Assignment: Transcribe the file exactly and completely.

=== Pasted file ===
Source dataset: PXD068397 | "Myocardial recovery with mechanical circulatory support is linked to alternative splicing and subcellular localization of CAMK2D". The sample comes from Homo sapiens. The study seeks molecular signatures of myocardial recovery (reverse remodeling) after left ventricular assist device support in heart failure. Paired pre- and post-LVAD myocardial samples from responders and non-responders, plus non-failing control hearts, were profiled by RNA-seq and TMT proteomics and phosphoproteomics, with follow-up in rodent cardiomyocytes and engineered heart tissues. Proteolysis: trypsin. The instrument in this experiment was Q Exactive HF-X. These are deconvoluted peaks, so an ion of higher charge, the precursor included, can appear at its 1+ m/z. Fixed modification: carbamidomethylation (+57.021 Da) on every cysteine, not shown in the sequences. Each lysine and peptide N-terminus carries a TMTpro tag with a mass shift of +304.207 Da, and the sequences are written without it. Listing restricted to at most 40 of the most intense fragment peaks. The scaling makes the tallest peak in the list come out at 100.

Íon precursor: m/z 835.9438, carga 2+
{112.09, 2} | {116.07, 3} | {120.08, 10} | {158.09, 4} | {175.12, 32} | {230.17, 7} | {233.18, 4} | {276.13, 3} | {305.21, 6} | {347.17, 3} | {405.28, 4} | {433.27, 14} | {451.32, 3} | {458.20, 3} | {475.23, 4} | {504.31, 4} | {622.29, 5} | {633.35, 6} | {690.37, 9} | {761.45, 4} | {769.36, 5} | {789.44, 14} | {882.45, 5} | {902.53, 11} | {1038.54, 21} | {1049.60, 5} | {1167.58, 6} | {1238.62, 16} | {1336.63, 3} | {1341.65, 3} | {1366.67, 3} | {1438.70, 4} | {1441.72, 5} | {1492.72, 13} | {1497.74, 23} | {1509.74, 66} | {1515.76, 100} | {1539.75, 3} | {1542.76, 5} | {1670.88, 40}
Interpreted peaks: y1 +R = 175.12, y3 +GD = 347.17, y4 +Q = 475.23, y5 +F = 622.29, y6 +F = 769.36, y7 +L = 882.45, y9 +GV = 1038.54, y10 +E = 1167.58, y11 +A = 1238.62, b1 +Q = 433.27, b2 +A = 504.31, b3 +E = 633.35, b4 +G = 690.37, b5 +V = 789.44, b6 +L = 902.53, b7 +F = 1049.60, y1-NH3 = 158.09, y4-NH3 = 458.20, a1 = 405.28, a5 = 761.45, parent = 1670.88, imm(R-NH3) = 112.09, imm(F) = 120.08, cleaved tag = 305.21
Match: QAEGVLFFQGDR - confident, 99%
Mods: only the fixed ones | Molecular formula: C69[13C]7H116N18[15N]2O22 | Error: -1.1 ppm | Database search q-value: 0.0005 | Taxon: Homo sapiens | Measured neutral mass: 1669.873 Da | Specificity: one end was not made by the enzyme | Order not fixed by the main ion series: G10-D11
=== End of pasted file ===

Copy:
Source dataset: PXD068397 | "Myocardial recovery with mechanical circulatory support is linked to alternative splicing and subcellular localization of CAMK2D". The sample comes from Homo sapiens. The study seeks molecular signatures of myocardial recovery (reverse remodeling) after left ventricular assist device support in heart failure. Paired pre- and post-LVAD myocardial samples from responders and non-responders, plus non-failing control hearts, were profiled by RNA-seq and TMT proteomics and phosphoproteomics, with follow-up in rodent cardiomyocytes and engineered heart tissues. Proteolysis: trypsin. The instrument in this experiment was Q Exactive HF-X. These are deconvoluted peaks, so an ion of higher charge, the precursor included, can appear at its 1+ m/z. Fixed modification: carbamidomethylation (+57.021 Da) on every cysteine, not shown in the sequences. Each lysine and peptide N-terminus carries a TMTpro tag with a mass shift of +304.207 Da, and the sequences are written without it. Listing restricted to at most 40 of the most intense fragment peaks. The scaling makes the tallest peak in the list come out at 100.

Íon precursor: m/z 835.9438, carga 2+
{112.09, 2} | {116.07, 3} | {120.08, 10} | {158.09, 4} | {175.12, 32} | {230.17, 7} | {233.18, 4} | {276.13, 3} | {305.21, 6} | {347.17, 3} | {405.28, 4} | {433.27, 14} | {451.32, 3} | {458.20, 3} | {475.23, 4} | {504.31, 4} | {622.29, 5} | {633.35, 6} | {690.37, 9} | {761.45, 4} | {769.36, 5} | {789.44, 14} | {882.45, 5} | {902.53, 11} | {1038.54, 21} | {1049.60, 5} | {1167.58, 6} | {1238.62, 16} | {1336.63, 3} | {1341.65, 3} | {1366.67, 3} | {1438.70, 4} | {1441.72, 5} | {1492.72, 13} | {1497.74, 23} | {1509.74, 66} | {1515.76, 100} | {1539.75, 3} | {1542.76, 5} | {1670.88, 40}
Interpreted peaks: y1 +R = 175.12, y3 +GD = 347.17, y4 +Q = 475.23, y5 +F = 622.29, y6 +F = 769.36, y7 +L = 882.45, y9 +GV = 1038.54, y10 +E = 1167.58, y11 +A = 1238.62, b1 +Q = 433.27, b2 +A = 504.31, b3 +E = 633.35, b4 +G = 690.37, b5 +V = 789.44, b6 +L = 902.53, b7 +F = 1049.60, y1-NH3 = 158.09, y4-NH3 = 458.20, a1 = 405.28, a5 = 761.45, parent = 1670.88, imm(R-NH3) = 112.09, imm(F) = 120.08, cleaved tag = 305.21
Match: QAEGVLFFQGDR - confident, 99%
Mods: only the fixed ones | Molecular formula: C69[13C]7H116N18[15N]2O22 | Error: -1.1 ppm | Database search q-value: 0.0005 | Taxon: Homo sapiens | Measured neutral mass: 1669.873 Da | Specificity: one end was not made by the enzyme | Order not fixed by the main ion series: G10-D11